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Captain Nemo and the Underwater City

Captain Nemo and the Underwater City(1970)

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Working in its favor in the fall of 1970, when Captain Nemo and the Underwater City (1969) was given an American release through the auspices of Metro Goldwyn Mayer, was the fact that the scores of children flooding to matinee screenings had not yet seen Disney's 20,000 Leagues Under the Sea (1954), then half a generation distant. (A 1963 re-release was equally out of the reach of the memory of most ten year-olds and the film would not again play in cinemas until 1971.) A poor and somewhat imitative cousin to that Cinemascope epic, Captain Nemo and the Underwater City nevertheless succeeds on its own limited terms, both as a Boy's Own style under-the-sea adventure and as an example of the grimy, violent fare that often passed for kids' entertainment in the pre-Star Wars (1977) years. The deal breaker for most of the film's detractors seems to be the central performance of an aging Robert Ryan in the title role. Inheriting the mantle from British actors James Mason and Herbert Lom (whose peevish mariner had popped up as a surprise guest in Cy Endfield's Mysterious Island in 1961), Ryan plays Nemo as an extension of his Billy Budd (1962) master d'arms (minus the gay subtext), with the same note of melancholy the actor had brought to the role of the disappointed Deke Thornton in Sam Peckinpah's The Wild Bunch (1969). Forty years after the fact, it is perhaps preferable to view Ryan's performance less as a fleshing out of Jules Verne's immortal character than as a case study of how the actor's long and distinguished career informed a fantasy archetype with palpably human emotions.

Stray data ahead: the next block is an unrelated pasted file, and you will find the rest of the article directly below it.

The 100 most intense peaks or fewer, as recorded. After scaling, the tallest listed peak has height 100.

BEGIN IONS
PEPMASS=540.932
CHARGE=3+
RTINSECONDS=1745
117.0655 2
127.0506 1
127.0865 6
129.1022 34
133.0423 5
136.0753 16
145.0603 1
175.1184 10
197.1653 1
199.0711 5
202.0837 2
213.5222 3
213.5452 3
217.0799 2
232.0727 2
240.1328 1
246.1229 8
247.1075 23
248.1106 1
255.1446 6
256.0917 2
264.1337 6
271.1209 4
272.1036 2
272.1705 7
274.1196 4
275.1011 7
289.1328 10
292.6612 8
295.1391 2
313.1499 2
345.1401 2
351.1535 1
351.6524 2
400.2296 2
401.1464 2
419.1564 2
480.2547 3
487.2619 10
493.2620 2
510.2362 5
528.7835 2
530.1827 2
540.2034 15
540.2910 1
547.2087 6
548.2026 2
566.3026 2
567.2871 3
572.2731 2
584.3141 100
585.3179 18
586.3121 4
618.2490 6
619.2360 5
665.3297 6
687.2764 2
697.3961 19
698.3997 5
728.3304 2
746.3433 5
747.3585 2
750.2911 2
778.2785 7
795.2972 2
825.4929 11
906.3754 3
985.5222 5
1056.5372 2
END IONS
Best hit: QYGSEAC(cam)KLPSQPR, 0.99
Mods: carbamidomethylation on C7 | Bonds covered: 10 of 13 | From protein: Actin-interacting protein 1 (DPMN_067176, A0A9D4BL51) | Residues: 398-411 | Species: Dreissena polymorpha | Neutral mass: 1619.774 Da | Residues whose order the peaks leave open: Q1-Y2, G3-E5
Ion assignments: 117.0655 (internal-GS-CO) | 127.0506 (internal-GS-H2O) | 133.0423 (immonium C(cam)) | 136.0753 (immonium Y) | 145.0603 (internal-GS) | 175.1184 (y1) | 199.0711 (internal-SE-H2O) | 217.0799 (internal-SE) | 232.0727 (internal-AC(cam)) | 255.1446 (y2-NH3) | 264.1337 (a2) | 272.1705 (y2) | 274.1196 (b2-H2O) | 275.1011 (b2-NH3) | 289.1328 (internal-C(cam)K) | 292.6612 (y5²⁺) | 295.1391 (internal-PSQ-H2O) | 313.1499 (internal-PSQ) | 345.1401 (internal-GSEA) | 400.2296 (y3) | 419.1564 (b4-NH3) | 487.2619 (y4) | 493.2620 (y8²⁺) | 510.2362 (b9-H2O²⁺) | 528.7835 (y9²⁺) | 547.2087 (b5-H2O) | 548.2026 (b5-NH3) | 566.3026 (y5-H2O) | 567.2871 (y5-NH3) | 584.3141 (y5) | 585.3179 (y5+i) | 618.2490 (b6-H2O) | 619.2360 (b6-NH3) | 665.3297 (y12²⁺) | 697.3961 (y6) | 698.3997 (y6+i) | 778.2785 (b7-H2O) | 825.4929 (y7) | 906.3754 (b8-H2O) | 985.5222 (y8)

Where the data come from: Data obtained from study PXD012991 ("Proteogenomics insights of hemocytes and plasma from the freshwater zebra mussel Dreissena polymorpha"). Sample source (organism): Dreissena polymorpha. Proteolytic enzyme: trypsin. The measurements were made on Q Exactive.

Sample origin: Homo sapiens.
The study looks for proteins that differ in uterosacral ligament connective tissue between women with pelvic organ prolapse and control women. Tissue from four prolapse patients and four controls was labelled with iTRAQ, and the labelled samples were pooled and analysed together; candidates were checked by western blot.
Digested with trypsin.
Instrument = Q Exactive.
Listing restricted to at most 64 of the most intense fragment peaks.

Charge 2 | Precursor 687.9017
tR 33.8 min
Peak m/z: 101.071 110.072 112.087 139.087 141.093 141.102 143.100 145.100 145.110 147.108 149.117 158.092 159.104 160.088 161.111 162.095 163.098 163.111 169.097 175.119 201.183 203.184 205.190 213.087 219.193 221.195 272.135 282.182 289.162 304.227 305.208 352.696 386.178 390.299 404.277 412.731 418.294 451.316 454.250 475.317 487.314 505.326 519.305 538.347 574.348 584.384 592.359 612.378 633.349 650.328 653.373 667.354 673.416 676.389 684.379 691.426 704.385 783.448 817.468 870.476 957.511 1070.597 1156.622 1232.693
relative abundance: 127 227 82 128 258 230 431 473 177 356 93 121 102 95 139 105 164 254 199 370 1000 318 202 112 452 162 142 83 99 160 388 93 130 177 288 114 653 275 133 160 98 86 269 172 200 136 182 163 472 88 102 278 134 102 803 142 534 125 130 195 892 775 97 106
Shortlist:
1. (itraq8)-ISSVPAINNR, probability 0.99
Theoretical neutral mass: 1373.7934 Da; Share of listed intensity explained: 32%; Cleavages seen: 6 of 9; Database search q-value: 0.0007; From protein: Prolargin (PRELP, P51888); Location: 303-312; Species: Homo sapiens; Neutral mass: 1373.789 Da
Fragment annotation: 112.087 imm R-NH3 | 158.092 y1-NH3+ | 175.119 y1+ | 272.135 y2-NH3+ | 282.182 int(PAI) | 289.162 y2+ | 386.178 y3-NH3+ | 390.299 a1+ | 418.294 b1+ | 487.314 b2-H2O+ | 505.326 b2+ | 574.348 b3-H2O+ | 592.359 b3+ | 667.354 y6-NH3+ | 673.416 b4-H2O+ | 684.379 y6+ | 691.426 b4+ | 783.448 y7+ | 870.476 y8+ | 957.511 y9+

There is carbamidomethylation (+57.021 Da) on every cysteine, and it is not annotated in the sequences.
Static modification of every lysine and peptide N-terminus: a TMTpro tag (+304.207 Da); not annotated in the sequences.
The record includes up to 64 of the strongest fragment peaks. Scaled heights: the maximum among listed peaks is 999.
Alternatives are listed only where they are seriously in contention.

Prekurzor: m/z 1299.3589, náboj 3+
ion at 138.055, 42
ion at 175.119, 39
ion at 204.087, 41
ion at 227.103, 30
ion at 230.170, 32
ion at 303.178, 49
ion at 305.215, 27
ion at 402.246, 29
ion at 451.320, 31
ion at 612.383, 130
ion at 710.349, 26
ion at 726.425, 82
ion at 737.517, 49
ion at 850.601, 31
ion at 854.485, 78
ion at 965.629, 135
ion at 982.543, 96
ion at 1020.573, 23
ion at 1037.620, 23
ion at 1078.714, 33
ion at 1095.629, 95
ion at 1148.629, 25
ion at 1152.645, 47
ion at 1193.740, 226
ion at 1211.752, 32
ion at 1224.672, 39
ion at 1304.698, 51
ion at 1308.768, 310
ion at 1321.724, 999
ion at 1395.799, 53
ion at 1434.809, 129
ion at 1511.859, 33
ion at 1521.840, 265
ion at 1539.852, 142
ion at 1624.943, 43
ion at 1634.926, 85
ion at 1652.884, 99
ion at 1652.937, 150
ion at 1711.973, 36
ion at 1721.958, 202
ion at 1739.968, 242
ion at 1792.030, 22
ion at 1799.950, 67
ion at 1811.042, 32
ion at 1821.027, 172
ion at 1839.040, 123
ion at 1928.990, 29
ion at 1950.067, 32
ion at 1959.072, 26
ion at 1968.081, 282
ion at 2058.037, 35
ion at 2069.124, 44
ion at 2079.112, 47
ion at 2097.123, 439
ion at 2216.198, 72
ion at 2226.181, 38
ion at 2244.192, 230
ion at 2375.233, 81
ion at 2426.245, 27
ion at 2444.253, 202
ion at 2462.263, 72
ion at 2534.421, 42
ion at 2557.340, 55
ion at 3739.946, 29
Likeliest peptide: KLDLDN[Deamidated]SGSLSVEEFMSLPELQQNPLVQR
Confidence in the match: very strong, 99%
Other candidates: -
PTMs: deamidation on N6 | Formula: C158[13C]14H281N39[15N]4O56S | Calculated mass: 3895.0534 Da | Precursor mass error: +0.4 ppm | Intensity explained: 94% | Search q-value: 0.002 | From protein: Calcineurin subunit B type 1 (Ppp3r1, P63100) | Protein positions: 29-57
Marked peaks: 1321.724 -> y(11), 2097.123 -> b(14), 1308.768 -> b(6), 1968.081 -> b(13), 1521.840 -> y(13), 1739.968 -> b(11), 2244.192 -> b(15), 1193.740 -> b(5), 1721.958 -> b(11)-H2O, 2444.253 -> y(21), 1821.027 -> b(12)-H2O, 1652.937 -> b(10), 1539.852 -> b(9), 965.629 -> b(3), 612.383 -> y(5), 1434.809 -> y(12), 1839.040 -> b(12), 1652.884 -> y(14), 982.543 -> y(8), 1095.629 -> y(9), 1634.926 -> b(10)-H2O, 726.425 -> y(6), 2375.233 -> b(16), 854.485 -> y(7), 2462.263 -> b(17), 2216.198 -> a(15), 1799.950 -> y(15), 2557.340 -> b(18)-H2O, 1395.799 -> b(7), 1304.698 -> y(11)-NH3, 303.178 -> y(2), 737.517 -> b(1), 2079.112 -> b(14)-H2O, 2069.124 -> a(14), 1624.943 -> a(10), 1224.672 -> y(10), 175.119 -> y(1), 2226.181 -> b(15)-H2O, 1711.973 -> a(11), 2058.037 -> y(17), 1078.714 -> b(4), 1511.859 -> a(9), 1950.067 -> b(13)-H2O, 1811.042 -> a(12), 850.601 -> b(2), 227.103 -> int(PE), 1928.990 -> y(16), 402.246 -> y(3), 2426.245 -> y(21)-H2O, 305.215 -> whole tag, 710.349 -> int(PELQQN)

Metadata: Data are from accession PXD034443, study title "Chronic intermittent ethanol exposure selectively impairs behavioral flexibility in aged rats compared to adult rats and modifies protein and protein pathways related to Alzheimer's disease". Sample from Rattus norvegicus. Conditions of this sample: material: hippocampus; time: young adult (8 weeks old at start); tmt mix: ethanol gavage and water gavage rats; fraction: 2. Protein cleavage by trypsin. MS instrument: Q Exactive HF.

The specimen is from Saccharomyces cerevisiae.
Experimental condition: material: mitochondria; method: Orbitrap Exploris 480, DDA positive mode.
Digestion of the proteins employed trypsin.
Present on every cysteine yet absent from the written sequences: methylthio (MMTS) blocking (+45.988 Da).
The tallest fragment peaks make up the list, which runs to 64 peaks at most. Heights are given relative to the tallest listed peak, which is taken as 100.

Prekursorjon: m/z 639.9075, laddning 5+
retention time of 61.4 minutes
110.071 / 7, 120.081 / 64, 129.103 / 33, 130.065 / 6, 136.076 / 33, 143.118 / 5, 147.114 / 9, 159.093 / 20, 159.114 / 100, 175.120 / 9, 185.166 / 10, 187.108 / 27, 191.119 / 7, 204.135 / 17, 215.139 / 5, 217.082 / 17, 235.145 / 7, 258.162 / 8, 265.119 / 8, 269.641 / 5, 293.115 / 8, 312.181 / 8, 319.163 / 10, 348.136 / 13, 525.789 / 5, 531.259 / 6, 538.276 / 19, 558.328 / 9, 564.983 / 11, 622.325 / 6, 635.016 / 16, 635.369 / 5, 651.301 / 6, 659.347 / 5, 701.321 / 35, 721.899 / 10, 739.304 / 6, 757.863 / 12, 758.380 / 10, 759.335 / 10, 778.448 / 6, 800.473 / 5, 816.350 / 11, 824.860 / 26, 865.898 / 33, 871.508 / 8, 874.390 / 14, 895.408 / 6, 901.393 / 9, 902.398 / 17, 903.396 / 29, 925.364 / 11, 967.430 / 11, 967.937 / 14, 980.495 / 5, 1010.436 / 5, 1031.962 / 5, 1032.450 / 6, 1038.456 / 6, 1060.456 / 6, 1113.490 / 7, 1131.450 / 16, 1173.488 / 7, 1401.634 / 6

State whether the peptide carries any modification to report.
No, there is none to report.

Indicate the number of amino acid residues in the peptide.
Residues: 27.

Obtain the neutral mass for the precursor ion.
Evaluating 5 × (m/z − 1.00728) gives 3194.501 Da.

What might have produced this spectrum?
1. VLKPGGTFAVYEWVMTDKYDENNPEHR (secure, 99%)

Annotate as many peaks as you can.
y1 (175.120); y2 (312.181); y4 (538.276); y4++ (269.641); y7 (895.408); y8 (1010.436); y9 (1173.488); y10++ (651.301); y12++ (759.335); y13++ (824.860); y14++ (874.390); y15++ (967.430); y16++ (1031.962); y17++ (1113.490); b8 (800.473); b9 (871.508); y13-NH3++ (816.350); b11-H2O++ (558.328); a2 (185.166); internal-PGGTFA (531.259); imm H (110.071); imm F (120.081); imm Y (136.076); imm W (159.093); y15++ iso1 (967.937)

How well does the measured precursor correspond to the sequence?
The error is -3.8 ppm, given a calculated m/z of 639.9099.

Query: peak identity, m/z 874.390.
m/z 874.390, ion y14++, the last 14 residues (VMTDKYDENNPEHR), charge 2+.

Working with a script that bears the stamp of both American writer R. Wright Campbell (a Hollywood bit player turned screenwriter of several films from American International Pictures) and the British husband and wife team of Pip and Jane Baker (later writers of several installments of the long-running Dr. Who series), director James Hill keeps the concoction lively, juxtaposing an almost giddy ambiance of make-believe (gold bedazzled diving suits with fish gill appliqus that look like fairy wings) leavened with buzz-killing doses of humanity at its worst in the form of greed, ambition, pompousness and psychological weakness. Hill was world famous for assuming direction of the Academy Award®-winning Born Free (1966) but Captain Nemo and the Underwater City is more of a piece with his earlier A Study in Terror (1965), which pitted Sherlock Holmes against Jack the Ripper. (Trained as a filmmaker by the RAF during the Second World War, Hill is said to have been the model for Donald Pleasence's "The Forger" in John Sturges' The Great Escape [1963].)

Captain Nemo and the Underwater City's aquatic scenes were shot off the coast of Malta, before the production settled into its home base at MGM British Studios in Borehamwood, north of London. Model work on Captain Nemo's subsurface Templemere was the work of an uncredited team consisting of Richard Conway (Brazil [1985], 28 Days Later [2002]) and George Gibbs (The Omen [1976], Alien3 [1992], photographed in candied Metrocolor by effects cameraman Jack Mills.